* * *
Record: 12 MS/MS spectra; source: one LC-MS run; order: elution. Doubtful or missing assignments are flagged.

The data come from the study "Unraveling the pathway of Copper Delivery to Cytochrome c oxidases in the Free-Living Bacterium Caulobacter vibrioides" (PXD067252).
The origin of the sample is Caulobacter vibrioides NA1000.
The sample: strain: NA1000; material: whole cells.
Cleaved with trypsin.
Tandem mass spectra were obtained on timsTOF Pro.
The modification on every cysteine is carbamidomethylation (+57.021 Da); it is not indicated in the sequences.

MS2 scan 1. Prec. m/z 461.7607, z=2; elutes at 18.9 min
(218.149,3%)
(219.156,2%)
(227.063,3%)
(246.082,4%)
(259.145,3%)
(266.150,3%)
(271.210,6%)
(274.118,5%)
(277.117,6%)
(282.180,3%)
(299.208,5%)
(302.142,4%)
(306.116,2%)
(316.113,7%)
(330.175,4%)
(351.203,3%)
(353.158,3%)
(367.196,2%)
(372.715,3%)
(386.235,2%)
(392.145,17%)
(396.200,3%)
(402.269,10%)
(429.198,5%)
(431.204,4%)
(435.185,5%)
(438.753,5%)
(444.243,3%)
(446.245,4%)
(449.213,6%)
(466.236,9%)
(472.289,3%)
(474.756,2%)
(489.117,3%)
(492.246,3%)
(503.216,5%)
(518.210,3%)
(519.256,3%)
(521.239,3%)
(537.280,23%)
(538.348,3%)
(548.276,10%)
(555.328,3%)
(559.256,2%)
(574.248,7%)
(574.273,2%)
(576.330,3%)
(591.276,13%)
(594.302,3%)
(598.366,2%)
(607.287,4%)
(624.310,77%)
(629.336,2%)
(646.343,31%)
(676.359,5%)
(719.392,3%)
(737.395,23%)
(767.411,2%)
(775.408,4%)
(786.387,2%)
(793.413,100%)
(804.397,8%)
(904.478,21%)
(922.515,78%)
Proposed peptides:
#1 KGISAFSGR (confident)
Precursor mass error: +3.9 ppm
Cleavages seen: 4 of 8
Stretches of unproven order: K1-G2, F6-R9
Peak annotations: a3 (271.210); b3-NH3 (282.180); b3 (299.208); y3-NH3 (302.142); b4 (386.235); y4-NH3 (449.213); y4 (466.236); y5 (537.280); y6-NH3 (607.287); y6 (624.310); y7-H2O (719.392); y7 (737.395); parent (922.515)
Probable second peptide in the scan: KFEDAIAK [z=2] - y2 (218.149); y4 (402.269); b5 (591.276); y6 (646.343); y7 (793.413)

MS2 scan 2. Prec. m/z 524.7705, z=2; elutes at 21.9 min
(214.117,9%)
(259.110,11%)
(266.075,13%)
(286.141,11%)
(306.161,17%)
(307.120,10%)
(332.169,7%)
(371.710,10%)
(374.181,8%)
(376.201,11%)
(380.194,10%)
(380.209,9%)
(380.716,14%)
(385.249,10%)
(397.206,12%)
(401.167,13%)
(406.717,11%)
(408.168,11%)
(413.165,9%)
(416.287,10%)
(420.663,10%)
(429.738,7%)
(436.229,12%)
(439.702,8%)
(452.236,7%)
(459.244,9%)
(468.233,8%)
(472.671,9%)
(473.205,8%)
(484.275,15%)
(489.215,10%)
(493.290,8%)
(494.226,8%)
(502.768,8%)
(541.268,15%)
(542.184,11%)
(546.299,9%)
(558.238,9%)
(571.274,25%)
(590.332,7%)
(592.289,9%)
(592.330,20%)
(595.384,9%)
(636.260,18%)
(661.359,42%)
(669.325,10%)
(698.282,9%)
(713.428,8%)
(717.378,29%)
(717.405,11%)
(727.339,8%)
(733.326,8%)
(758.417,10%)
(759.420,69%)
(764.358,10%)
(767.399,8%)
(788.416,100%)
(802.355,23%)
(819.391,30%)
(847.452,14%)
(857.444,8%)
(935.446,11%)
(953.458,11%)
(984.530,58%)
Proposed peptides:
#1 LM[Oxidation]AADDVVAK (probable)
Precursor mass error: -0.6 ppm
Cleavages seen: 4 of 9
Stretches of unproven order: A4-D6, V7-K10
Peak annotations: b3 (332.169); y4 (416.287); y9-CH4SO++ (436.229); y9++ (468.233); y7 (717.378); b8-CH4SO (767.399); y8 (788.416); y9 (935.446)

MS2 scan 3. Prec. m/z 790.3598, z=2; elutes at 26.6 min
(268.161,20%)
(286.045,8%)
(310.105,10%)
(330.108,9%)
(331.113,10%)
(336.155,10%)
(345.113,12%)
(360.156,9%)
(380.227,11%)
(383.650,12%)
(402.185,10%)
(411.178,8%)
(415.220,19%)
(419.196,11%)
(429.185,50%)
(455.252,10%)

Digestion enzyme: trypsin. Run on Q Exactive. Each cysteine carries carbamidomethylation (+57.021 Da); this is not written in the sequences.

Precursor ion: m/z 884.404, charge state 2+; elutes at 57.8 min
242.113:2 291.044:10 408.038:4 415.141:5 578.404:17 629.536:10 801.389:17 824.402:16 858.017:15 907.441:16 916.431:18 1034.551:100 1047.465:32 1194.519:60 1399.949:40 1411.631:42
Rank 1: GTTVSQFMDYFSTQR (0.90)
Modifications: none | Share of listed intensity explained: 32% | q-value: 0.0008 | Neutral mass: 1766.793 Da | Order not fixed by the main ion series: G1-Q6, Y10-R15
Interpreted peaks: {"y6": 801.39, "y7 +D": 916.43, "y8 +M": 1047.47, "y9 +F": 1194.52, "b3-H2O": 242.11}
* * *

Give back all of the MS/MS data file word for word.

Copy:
Record: 12 MS/MS spectra; source: one LC-MS run; order: elution. Doubtful or missing assignments are flagged.

The data come from the study "Unraveling the pathway of Copper Delivery to Cytochrome c oxidases in the Free-Living Bacterium Caulobacter vibrioides" (PXD067252).
The origin of the sample is Caulobacter vibrioides NA1000.
The sample: strain: NA1000; material: whole cells.
Cleaved with trypsin.
Tandem mass spectra were obtained on timsTOF Pro.
The modification on every cysteine is carbamidomethylation (+57.021 Da); it is not indicated in the sequences.

MS2 scan 1. Prec. m/z 461.7607, z=2; elutes at 18.9 min
(218.149,3%)
(219.156,2%)
(227.063,3%)
(246.082,4%)
(259.145,3%)
(266.150,3%)
(271.210,6%)
(274.118,5%)
(277.117,6%)
(282.180,3%)
(299.208,5%)
(302.142,4%)
(306.116,2%)
(316.113,7%)
(330.175,4%)
(351.203,3%)
(353.158,3%)
(367.196,2%)
(372.715,3%)
(386.235,2%)
(392.145,17%)
(396.200,3%)
(402.269,10%)
(429.198,5%)
(431.204,4%)
(435.185,5%)
(438.753,5%)
(444.243,3%)
(446.245,4%)
(449.213,6%)
(466.236,9%)
(472.289,3%)
(474.756,2%)
(489.117,3%)
(492.246,3%)
(503.216,5%)
(518.210,3%)
(519.256,3%)
(521.239,3%)
(537.280,23%)
(538.348,3%)
(548.276,10%)
(555.328,3%)
(559.256,2%)
(574.248,7%)
(574.273,2%)
(576.330,3%)
(591.276,13%)
(594.302,3%)
(598.366,2%)
(607.287,4%)
(624.310,77%)
(629.336,2%)
(646.343,31%)
(676.359,5%)
(719.392,3%)
(737.395,23%)
(767.411,2%)
(775.408,4%)
(786.387,2%)
(793.413,100%)
(804.397,8%)
(904.478,21%)
(922.515,78%)
Proposed peptides:
#1 KGISAFSGR (confident)
Precursor mass error: +3.9 ppm
Cleavages seen: 4 of 8
Stretches of unproven order: K1-G2, F6-R9
Peak annotations: a3 (271.210); b3-NH3 (282.180); b3 (299.208); y3-NH3 (302.142); b4 (386.235); y4-NH3 (449.213); y4 (466.236); y5 (537.280); y6-NH3 (607.287); y6 (624.310); y7-H2O (719.392); y7 (737.395); parent (922.515)
Probable second peptide in the scan: KFEDAIAK [z=2] - y2 (218.149); y4 (402.269); b5 (591.276); y6 (646.343); y7 (793.413)

MS2 scan 2. Prec. m/z 524.7705, z=2; elutes at 21.9 min
(214.117,9%)
(259.110,11%)
(266.075,13%)
(286.141,11%)
(306.161,17%)
(307.120,10%)
(332.169,7%)
(371.710,10%)
(374.181,8%)
(376.201,11%)
(380.194,10%)
(380.209,9%)
(380.716,14%)
(385.249,10%)
(397.206,12%)
(401.167,13%)
(406.717,11%)
(408.168,11%)
(413.165,9%)
(416.287,10%)
(420.663,10%)
(429.738,7%)
(436.229,12%)
(439.702,8%)
(452.236,7%)
(459.244,9%)
(468.233,8%)
(472.671,9%)
(473.205,8%)
(484.275,15%)
(489.215,10%)
(493.290,8%)
(494.226,8%)
(502.768,8%)
(541.268,15%)
(542.184,11%)
(546.299,9%)
(558.238,9%)
(571.274,25%)
(590.332,7%)
(592.289,9%)
(592.330,20%)
(595.384,9%)
(636.260,18%)
(661.359,42%)
(669.325,10%)
(698.282,9%)
(713.428,8%)
(717.378,29%)
(717.405,11%)
(727.339,8%)
(733.326,8%)
(758.417,10%)
(759.420,69%)
(764.358,10%)
(767.399,8%)
(788.416,100%)
(802.355,23%)
(819.391,30%)
(847.452,14%)
(857.444,8%)
(935.446,11%)
(953.458,11%)
(984.530,58%)
Proposed peptides:
#1 LM[Oxidation]AADDVVAK (probable)
Precursor mass error: -0.6 ppm
Cleavages seen: 4 of 9
Stretches of unproven order: A4-D6, V7-K10
Peak annotations: b3 (332.169); y4 (416.287); y9-CH4SO++ (436.229); y9++ (468.233); y7 (717.378); b8-CH4SO (767.399); y8 (788.416); y9 (935.446)

MS2 scan 3. Prec. m/z 790.3598, z=2; elutes at 26.6 min
(268.161,20%)
(286.045,8%)
(310.105,10%)
(330.108,9%)
(331.113,10%)
(336.155,10%)
(345.113,12%)
(360.156,9%)
(380.227,11%)
(383.650,12%)
(402.185,10%)
(411.178,8%)
(415.220,19%)
(419.196,11%)
(429.185,50%)
(455.252,10%)

Digestion enzyme: trypsin. Run on Q Exactive. Each cysteine carries carbamidomethylation (+57.021 Da); this is not written in the sequences.

Precursor ion: m/z 884.404, charge state 2+; elutes at 57.8 min
242.113:2 291.044:10 408.038:4 415.141:5 578.404:17 629.536:10 801.389:17 824.402:16 858.017:15 907.441:16 916.431:18 1034.551:100 1047.465:32 1194.519:60 1399.949:40 1411.631:42
Rank 1: GTTVSQFMDYFSTQR (0.90)
Modifications: none | Share of listed intensity explained: 32% | q-value: 0.0008 | Neutral mass: 1766.793 Da | Order not fixed by the main ion series: G1-Q6, Y10-R15
Interpreted peaks: {"y6": 801.39, "y7 +D": 916.43, "y8 +M": 1047.47, "y9 +F": 1194.52, "b3-H2O": 242.11}